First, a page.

Excerpted From: Cruz Rodriguez, The Legal and Constitutional Consequences of U.S. Police Departments Collaborating with Israeli Security Forces, 26 Public Interest Law Reporter 8 (Fall, 2020) (328 Footnotes) (Full Document)

CruzRodriguez.jpegThe murder of George Floyd, an unarmed Black man, by the Minneapolis Police Department (MPD) shocked the world, setting off protests across the United States and globally. The viral video of his murder showed how Derek Chauvin, the MPD officer conducting an arrest, nonchalantly pressed his knee onto Mr. Floyd's neck for over eight straight minutes. An independent medical examiner found that the cause of Mr. Floyd's death was from “asphyxiation from sustained pressure” from the MPD officer's knee-to-neck maneuver. As many Black Americans painfully know, this murder was a result of the anti-Black racism that is engrained into the American conscious and policing system. Throughout American history and up to this day, anti-Black racism has prevented non-Black people from recognizing the value of Black lives and their humanity.

This police practice of putting a knee to a suspect's neck is not new to many U.S. police departments. The knee-to-neck maneuver is banned in many metropolitan police departments, however, MPD permits its use on suspects who are deemed aggressive or to be resisting arrest. The U.S. police departments that have banned this training have done so because of the high risk of serious or deadly injury that exists for a suspect. Despite this ban, Montgomery County Police Captain Sonia Pruitt has still questioned U.S. police departments on the use or training of this maneuver because she has seen it repeatedly used on Black suspects. Where are police officers getting this deadly training from and why is it being used as an arresting technique?

After the murder of Mr. Floyd, many Palestinian solidarity activists began to bring to light the connections between the MPD, including other U.S. police departments, and the Israeli security forces. In 2012, over 100 Minnesota police officers attended a security exchange conference at the Israeli Consulate in Chicago and received counterterrorism training from Israeli law enforcement and military officials. These activists have claimed that the knee-to-neck restraint that was used on Mr. Floyd was learned from the Israeli security forces at this security exchange conference. To Palestinians, this knee-to-neck arresting technique is not new or uncommon from the Israeli security forces. It has been seen used multiple times on Palestinians residing within Israel and the military occupied Palestinian territories. Such as in the arrest of Khairi Hanoon, a 61 year-old Palestinian activist, who had a knee placed on his neck for fifty seconds by an IDF solider during a peaceful protest. Neta Golan, an Israeli anti-occupation activist living in the West Bank said:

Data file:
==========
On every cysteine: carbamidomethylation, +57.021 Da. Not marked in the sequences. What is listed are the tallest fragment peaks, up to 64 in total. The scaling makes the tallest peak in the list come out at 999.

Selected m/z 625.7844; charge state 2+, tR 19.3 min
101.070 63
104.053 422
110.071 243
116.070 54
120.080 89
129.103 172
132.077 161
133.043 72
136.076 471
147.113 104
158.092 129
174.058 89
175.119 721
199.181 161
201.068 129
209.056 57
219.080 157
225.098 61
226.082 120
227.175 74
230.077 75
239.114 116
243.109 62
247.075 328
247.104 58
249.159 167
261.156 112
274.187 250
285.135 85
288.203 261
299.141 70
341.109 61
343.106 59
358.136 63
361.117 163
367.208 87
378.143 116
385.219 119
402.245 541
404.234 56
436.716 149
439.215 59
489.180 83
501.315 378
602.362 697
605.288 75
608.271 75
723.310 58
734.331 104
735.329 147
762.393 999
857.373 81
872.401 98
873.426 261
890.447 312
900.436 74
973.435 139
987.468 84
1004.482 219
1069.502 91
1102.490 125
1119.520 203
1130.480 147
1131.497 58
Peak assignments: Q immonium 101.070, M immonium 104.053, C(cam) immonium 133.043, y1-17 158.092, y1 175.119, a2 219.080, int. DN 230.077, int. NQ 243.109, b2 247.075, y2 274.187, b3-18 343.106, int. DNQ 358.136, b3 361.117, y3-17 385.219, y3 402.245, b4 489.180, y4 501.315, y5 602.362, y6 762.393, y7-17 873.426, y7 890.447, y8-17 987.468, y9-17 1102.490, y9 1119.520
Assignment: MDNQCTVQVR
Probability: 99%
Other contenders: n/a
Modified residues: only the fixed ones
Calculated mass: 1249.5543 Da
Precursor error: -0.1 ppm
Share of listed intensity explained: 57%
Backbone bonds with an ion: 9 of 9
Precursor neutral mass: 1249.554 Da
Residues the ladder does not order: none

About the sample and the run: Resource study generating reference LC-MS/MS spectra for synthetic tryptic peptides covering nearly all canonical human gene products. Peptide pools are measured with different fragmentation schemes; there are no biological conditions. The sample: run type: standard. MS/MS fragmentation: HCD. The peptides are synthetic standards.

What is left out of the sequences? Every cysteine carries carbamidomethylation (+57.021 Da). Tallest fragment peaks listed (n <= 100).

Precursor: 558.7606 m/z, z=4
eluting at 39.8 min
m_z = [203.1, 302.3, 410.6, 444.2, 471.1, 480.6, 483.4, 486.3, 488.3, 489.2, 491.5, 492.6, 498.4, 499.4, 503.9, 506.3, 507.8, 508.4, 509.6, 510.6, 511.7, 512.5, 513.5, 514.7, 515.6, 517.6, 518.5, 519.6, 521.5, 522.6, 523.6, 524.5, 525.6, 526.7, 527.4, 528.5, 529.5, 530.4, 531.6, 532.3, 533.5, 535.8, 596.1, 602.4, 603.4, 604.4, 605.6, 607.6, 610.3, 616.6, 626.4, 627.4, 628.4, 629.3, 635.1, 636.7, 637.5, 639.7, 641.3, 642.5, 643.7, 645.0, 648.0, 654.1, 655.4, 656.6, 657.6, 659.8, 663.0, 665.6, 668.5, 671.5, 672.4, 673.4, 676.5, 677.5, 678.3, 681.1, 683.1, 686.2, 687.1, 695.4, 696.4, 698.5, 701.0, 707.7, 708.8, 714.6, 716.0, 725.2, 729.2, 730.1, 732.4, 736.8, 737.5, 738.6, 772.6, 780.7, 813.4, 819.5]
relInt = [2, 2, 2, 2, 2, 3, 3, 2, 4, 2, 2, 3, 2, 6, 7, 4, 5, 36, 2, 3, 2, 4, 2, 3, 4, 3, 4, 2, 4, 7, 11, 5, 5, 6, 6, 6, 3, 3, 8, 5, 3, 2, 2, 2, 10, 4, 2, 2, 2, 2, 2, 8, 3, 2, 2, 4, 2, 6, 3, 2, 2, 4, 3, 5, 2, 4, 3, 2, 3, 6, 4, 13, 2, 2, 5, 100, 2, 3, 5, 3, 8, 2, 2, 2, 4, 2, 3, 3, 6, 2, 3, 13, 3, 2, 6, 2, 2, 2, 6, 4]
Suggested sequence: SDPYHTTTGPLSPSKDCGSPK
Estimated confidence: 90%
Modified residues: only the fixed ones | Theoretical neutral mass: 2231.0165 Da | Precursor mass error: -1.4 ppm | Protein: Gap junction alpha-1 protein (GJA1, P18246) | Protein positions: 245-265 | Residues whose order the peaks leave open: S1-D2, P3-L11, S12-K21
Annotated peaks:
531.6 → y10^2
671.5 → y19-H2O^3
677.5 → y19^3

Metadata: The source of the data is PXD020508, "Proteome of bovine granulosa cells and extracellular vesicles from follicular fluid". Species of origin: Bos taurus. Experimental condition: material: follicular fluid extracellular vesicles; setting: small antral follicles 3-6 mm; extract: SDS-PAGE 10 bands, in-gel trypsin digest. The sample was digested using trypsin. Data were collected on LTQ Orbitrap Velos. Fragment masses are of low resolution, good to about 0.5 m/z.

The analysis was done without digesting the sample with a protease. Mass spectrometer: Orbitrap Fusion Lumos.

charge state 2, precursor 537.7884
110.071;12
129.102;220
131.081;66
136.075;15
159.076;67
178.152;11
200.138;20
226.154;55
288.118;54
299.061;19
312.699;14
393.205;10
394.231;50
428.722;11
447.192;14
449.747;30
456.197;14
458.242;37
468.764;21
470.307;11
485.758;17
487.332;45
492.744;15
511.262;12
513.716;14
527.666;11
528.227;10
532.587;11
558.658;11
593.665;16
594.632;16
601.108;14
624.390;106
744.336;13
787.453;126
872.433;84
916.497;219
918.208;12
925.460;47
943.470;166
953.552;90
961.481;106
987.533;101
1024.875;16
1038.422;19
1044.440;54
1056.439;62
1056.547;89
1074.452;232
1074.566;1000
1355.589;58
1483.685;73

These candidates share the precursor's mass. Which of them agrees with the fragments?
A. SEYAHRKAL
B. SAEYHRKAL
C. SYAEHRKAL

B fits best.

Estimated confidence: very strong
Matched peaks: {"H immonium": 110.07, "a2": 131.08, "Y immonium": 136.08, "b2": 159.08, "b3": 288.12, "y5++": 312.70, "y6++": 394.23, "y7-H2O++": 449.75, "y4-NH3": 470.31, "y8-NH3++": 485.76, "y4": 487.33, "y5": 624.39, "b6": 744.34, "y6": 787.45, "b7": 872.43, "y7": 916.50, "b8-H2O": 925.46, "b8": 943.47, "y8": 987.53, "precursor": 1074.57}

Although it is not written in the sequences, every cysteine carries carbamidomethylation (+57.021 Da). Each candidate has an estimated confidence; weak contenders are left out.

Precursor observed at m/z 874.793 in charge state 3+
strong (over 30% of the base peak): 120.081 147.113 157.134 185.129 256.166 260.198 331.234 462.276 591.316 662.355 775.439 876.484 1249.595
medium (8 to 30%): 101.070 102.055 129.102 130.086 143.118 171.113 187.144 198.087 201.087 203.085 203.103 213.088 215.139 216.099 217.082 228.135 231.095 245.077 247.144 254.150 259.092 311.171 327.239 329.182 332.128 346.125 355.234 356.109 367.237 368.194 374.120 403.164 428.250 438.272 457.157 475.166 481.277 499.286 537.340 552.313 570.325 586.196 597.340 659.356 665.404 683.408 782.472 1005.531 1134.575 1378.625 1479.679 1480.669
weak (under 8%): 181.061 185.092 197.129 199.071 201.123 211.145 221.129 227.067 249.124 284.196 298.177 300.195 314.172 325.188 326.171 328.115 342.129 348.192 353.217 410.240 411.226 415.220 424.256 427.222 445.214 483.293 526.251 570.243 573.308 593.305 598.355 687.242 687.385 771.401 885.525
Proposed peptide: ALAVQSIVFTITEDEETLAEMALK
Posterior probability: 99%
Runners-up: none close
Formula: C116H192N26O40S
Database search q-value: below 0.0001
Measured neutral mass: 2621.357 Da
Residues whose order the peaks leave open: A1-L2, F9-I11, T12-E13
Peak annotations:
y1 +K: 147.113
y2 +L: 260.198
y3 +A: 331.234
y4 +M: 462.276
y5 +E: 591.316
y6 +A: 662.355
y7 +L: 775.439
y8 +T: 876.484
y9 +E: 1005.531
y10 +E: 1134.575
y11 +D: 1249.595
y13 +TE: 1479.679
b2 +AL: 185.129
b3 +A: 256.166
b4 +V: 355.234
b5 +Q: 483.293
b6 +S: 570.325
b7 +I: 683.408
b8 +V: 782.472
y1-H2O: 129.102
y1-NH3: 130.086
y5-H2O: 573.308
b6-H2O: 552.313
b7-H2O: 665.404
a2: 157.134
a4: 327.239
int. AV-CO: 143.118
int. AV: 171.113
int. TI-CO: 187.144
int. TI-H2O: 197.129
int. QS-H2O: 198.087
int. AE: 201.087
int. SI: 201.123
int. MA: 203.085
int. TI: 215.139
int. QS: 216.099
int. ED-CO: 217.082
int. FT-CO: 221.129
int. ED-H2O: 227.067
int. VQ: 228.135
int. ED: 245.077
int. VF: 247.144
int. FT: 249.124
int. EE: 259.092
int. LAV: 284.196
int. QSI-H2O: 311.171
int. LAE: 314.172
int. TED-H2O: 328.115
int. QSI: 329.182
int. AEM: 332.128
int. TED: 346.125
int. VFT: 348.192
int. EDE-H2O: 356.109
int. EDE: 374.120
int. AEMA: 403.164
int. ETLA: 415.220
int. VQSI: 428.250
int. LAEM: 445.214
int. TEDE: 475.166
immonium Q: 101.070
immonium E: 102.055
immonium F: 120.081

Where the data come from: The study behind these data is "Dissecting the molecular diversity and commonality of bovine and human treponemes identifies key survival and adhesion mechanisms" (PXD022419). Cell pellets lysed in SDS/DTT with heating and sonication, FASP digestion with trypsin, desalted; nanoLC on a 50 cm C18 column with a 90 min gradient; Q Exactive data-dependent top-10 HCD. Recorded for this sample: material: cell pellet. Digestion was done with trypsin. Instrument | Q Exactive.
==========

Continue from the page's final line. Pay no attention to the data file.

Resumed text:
“When I saw the picture of killer cop Derek Chauvin murdering George Floyd by leaning in on his neck with his knee as he cried for help and other cops watched, I remembered noticing when many Israeli soldiers began using this technique of leaning in on our chest and necks when we were protesting in the West Bank sometime in 2006.”

Despite what seems to be a glaring connection, it has been difficult to find a direct link that demonstrates that the knee-to-neck technique used on Mr. Floyd was learned and implemented into officer trainings by the Minnesota police officers after the 2012 security exchange conference. Additionally, archived copies of the MPD's “Use of Force Policy” has shown that neck restraints and choke holds in training for MPD officers have been included since early as October 16, 2002. However, a missing link between the two does not necessarily mean that there is no connection at all. Activists have made an accurate assumption that is based on the fact that U.S. police departments have indeed been participating in both trainings and exchange programs with Israeli security forces after the events of 9/11. Over 1,000 senior U.S. law enforcement officials have been to the state of Israel for counterterrorism training, roughly representing the leadership of the 18,000 U.S. police departments. Additionally, thousands more have participated in conferences and trainings held in United States by Israeli security officials. What are the consequences of having U.S. police officers participating in trainings and exchange programs from a security force that has a record of human rights violations, maintains a brutal military occupation over a population, and enforces apartheid?